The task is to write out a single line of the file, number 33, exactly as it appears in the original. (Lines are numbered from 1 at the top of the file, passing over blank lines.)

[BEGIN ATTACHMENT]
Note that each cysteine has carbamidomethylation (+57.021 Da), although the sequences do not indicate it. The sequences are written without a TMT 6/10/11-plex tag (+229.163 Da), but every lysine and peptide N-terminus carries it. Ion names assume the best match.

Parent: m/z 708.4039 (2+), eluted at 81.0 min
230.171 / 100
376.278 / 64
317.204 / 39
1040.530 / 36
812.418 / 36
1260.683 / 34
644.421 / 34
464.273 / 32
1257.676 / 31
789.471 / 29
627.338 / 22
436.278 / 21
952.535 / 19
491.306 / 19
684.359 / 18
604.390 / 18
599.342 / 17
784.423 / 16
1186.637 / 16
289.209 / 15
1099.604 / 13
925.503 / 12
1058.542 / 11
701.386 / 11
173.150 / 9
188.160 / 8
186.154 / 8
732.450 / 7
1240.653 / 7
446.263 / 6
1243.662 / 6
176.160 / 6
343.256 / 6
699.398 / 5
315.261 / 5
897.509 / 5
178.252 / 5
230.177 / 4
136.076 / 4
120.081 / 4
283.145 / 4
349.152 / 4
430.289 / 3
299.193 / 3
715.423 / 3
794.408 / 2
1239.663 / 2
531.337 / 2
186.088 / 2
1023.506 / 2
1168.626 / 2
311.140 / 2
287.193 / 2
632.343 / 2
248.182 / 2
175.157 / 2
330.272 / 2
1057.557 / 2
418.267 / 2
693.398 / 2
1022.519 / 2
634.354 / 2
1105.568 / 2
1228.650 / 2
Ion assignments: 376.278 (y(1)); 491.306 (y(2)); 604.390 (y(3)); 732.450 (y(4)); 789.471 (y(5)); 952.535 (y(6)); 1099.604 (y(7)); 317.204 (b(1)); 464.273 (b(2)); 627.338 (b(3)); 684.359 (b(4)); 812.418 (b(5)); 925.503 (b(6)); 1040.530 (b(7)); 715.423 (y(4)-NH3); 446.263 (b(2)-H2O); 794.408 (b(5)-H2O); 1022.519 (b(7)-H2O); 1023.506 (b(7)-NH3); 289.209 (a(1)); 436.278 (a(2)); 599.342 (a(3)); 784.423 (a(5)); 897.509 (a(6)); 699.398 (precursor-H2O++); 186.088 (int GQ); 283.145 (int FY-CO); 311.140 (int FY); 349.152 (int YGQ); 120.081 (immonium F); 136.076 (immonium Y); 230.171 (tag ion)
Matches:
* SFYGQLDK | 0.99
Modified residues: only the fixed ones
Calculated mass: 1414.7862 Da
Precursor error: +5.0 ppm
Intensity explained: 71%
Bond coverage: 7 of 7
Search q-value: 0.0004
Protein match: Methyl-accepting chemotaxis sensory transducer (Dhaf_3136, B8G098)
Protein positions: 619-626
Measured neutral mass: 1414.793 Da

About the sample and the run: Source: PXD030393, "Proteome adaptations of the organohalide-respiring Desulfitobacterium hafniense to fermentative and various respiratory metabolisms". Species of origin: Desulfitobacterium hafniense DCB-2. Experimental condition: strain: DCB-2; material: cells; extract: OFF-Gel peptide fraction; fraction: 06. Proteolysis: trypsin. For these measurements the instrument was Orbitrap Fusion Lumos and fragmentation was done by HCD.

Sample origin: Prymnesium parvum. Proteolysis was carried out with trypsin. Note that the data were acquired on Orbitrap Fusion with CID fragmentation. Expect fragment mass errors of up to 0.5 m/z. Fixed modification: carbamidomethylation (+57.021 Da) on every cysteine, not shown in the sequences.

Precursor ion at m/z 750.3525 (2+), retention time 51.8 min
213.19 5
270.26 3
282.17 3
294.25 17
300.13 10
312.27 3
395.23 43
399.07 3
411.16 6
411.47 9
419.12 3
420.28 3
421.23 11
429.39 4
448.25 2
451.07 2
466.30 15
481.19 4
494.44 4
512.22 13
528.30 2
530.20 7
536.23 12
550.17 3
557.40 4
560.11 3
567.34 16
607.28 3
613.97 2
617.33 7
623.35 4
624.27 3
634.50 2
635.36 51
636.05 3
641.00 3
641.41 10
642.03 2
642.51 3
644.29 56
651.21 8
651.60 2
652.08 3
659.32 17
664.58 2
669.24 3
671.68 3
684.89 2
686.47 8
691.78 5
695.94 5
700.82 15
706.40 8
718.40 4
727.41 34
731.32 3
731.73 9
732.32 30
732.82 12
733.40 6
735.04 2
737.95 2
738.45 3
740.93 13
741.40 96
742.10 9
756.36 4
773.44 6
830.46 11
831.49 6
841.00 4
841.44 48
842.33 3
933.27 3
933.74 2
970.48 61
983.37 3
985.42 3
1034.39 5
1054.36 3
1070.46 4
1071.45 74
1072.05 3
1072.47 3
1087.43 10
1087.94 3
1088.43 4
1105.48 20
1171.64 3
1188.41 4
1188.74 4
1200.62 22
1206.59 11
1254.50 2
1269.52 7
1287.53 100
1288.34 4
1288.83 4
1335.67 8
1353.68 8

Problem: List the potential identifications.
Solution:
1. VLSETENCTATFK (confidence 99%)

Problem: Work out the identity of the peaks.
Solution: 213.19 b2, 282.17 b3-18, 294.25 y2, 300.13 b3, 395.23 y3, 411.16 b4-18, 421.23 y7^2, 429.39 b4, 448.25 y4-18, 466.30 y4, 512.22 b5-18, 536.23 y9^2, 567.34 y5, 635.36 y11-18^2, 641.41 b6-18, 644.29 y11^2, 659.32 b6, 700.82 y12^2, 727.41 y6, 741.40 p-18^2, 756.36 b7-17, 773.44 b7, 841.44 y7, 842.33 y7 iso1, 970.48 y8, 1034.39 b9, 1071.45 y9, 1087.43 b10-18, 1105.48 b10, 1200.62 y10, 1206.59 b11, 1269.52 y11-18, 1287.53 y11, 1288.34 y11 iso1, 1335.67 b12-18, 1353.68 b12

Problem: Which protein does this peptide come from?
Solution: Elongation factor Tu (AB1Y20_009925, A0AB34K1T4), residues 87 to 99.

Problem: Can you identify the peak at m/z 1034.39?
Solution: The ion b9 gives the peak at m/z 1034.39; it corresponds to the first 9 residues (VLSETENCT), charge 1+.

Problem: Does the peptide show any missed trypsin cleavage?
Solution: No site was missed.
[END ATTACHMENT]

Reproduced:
1243.662 / 6